§And that is because I wrote the first draft during NaNoWriMo proper, where the idea is to write a novel in a month, and I just kept moving forward no matter what forks I took in the road, not caring that I was heading for Syracuse with a herd of cats when I had first set out for Prague with a very large egg.
||I bet I can look on Twitter and find something in five minutes.  Heck, I already belong to some Facebook groups designed for the purpose.  They’re easy to find, but I haven’t used them. Why don’t I ever really, actually, want to do what works?  Rhetorical question.

3 thoughts on “Camp Accountability

  1. Miriam says:

    Hi, I just read Nameless Magery on a friend’s recommendation, and enjoyed it very much. (I’m past the point where I could have imprinted on it the way she did, but if I had found it in 6th grade, I might also still be recommending it to people. As it is, it feels a lot less dated than much of the stuff that I did read in 6th grade, and I’ll be tracking down Of Swords and Spells.)

    As far as writing, I also find NaNo/Camp NaNo motivating (usually) for relatively short stretches of time, but struggle to keep that sort of schedule on the long haul. (See: I wrote 16,000 words in July, and then spent the past two days reading your book instead. This may be partly due to the fact that my story requires more underpinning, but I was just ignoring that for the duration of the month, and now it needs a little more serious thought.) Aliette de Bodard mentioned on Twitter that one can try committing to writing two words a day (or two words every weekday, or whatever) and when I first started that I found it very effective for several months. I simultaneously started tracking daily wordcount in a google doc, to mimic some of the reinforcement of NaNo. I recently added a column for hours of editing/plotting, to reward the parts that can be hard to measure in words, and am cautiously optimistic, though of course the spreadsheet only works when I put in the effort to do things that I can record on it.

    Generally, I’ve found “writing dates” to also be very effective, where I deliberately schedule time to set aside for writing. Even just doing one with my roommate* makes us significantly more likely to get words written, but if we can get a third person, it triggers some sort of peer pressure effect that I find very compelling.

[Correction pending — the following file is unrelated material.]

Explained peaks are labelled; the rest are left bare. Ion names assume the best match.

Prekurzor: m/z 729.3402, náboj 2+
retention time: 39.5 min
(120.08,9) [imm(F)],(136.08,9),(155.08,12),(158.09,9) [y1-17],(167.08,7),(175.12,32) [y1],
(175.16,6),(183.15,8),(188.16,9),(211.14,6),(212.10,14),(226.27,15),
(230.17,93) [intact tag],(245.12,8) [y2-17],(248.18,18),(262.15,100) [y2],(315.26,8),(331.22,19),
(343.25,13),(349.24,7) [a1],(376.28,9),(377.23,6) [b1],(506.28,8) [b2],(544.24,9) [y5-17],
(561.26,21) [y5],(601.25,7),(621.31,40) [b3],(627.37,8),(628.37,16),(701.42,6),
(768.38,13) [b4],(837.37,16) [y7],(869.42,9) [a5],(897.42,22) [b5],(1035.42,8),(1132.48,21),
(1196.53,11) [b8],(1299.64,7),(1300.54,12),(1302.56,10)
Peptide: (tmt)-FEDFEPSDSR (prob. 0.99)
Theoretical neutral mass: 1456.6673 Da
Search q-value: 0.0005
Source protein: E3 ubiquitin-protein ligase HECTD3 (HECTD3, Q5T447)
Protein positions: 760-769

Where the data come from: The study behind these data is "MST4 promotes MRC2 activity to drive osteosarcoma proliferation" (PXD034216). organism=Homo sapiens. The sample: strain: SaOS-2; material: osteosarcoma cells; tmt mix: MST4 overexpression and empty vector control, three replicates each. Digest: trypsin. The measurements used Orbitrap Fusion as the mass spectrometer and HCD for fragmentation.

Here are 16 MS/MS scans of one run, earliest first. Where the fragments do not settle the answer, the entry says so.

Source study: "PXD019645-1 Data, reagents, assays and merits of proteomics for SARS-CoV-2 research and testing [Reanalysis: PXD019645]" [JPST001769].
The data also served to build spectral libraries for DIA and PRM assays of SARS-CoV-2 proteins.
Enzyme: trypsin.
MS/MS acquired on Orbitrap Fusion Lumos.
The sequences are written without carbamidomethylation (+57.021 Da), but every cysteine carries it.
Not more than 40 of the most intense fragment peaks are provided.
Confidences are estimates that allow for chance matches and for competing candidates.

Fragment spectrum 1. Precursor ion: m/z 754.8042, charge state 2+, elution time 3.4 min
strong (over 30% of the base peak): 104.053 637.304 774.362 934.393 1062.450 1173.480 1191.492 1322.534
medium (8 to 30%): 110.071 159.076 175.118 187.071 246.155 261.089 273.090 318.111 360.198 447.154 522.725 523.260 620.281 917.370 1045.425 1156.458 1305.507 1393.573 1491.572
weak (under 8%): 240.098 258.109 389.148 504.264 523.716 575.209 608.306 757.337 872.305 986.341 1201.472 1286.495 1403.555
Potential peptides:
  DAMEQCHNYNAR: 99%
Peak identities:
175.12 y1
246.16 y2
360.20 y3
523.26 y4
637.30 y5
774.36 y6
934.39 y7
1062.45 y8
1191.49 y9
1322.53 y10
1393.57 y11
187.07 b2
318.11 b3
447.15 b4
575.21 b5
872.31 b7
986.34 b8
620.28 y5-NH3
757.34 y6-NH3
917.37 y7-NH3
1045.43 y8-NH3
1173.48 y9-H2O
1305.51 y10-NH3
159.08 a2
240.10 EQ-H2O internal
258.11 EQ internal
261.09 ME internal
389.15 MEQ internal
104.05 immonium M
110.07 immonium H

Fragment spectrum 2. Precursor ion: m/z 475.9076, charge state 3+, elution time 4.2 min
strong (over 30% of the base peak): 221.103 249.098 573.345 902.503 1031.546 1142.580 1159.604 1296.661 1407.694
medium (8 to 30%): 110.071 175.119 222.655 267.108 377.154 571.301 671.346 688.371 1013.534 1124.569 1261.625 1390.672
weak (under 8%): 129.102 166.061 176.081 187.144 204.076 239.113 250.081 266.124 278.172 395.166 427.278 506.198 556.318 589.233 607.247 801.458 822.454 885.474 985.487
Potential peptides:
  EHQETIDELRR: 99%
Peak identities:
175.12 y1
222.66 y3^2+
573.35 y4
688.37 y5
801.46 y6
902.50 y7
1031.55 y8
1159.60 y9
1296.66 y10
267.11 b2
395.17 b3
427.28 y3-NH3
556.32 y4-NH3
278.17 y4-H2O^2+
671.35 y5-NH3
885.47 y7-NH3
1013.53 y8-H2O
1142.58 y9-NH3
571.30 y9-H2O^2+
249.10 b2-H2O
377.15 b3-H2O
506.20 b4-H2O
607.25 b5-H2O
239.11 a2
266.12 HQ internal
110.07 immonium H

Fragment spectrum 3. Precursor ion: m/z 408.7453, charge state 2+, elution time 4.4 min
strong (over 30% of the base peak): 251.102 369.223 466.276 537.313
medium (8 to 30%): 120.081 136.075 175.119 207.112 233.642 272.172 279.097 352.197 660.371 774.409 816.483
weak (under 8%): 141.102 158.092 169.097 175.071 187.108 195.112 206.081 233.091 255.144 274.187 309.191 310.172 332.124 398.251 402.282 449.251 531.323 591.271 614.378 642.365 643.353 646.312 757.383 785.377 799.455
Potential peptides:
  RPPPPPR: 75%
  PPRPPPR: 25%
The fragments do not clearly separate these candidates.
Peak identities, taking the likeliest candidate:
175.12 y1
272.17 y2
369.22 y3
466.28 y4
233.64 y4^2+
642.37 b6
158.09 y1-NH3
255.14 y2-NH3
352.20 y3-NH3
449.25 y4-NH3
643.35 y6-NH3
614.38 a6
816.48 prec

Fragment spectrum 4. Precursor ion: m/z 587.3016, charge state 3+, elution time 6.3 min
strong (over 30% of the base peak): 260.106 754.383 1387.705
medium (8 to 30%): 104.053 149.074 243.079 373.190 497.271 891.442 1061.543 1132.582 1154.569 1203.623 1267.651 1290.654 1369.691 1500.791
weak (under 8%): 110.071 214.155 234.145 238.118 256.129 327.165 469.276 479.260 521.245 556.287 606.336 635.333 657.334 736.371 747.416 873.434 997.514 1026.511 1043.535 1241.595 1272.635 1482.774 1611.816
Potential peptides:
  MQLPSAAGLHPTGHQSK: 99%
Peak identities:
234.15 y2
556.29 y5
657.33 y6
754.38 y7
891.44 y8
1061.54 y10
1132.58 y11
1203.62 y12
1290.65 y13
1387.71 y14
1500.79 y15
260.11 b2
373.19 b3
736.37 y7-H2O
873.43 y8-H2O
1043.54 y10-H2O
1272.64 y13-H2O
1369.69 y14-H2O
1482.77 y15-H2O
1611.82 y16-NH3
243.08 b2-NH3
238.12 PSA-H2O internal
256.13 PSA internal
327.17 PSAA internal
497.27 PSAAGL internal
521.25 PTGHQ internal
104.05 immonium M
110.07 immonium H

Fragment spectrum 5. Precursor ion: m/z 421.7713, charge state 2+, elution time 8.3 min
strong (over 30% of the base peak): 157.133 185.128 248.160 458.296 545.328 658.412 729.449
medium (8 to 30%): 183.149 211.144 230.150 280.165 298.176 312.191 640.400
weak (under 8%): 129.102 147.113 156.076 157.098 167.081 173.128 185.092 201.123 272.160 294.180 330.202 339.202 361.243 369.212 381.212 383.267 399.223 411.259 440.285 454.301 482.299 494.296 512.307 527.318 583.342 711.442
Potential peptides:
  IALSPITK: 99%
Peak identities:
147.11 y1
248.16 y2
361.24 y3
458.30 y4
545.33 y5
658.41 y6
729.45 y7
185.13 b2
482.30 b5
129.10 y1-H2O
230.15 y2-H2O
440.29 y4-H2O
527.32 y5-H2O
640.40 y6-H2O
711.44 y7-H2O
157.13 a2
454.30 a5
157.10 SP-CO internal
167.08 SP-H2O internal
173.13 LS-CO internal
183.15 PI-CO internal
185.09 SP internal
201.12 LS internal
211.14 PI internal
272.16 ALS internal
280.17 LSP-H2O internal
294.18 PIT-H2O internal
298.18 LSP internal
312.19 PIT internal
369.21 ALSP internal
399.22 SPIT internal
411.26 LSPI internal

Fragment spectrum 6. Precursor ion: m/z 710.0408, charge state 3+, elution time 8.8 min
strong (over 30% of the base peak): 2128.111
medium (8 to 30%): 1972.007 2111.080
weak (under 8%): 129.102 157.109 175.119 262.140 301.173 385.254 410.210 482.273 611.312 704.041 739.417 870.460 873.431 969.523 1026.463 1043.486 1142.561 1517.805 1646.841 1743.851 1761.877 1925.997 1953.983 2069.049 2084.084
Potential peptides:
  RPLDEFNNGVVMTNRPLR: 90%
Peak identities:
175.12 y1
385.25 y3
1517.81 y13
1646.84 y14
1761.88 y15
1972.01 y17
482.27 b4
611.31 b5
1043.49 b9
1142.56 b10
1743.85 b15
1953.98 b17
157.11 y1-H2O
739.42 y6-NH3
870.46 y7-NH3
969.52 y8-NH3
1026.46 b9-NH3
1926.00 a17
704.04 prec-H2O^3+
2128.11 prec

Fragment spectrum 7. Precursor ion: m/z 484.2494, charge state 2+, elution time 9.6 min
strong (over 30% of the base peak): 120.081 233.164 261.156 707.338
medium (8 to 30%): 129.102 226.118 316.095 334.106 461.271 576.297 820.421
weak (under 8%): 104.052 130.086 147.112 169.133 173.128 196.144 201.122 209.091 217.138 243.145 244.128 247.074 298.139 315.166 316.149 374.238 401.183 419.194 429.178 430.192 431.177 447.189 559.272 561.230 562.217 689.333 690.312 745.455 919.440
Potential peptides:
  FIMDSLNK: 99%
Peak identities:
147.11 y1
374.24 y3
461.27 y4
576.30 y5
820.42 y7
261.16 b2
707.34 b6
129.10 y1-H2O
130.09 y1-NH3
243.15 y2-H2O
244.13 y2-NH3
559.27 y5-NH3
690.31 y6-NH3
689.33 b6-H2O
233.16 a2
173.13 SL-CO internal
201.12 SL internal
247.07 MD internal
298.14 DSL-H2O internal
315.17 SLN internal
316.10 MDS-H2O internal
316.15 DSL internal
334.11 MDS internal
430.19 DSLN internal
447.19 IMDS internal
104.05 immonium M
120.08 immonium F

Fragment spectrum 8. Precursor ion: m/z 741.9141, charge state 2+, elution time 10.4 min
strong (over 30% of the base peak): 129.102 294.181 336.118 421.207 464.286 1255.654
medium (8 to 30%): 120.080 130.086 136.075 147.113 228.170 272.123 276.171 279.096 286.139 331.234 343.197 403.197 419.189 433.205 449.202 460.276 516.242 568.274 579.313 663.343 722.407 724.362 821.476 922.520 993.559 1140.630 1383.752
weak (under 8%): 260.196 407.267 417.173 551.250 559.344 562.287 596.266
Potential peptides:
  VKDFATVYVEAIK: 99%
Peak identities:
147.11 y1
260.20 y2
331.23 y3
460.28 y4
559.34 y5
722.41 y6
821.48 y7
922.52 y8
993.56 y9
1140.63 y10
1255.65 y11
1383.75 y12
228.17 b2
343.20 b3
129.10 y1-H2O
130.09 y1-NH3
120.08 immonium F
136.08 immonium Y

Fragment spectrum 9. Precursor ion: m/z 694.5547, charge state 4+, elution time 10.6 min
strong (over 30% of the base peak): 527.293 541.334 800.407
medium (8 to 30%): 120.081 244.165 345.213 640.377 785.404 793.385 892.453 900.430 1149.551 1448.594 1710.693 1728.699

Now, having said all that, maybe I’ll go write something, or at least lay groundwork so that I’ll know what I’m writing tomorrow.

    *Who is, as I type this, making disparaging comments about Simon’s inability to share information.

  2. DMT says:

    Hi, Miriam! Thank you for making me a less “lonely writer” 🙂 and for the idea about two words a day and a spreadsheet. NaNoWriMo requires an obsessiveness and exclusivity I can maintain for a short while, but not over a long period. But I use a writing schedule and have for years, tweaking and tinkering whenever I realize something doesn’t work. Right now it’s working.

    Every once in a while someone tells me they’ve read Nameless Magery, and it is such a nice thing! I wrote that book when everything was sideways and I was so busy and stressed I couldn’t think, which is a good reminder to me that I can always find time; I published it almost by accident, which is a reminder to send things out because you never know. I’m passing that on because we writers all need to remember that

    Of Swords and Spells was a planned sequel but was written at high speed because Del Rey wanted it NOW, so most people don’t like it nearly as much (I don’t get royalties any more so I don’t mind saying so). If I were doing it again, I would give it six months of revision time.

    1. Miriam says:

      I certainly found it sort of charming to have wandered over to look up a Real Grownup Writer (even one who doesn’t seem to have published much recently), and find you making accountability posts for your Camp NaNo goals.

      Yes, that is a good thing to know.

      I will consider myself forewarned.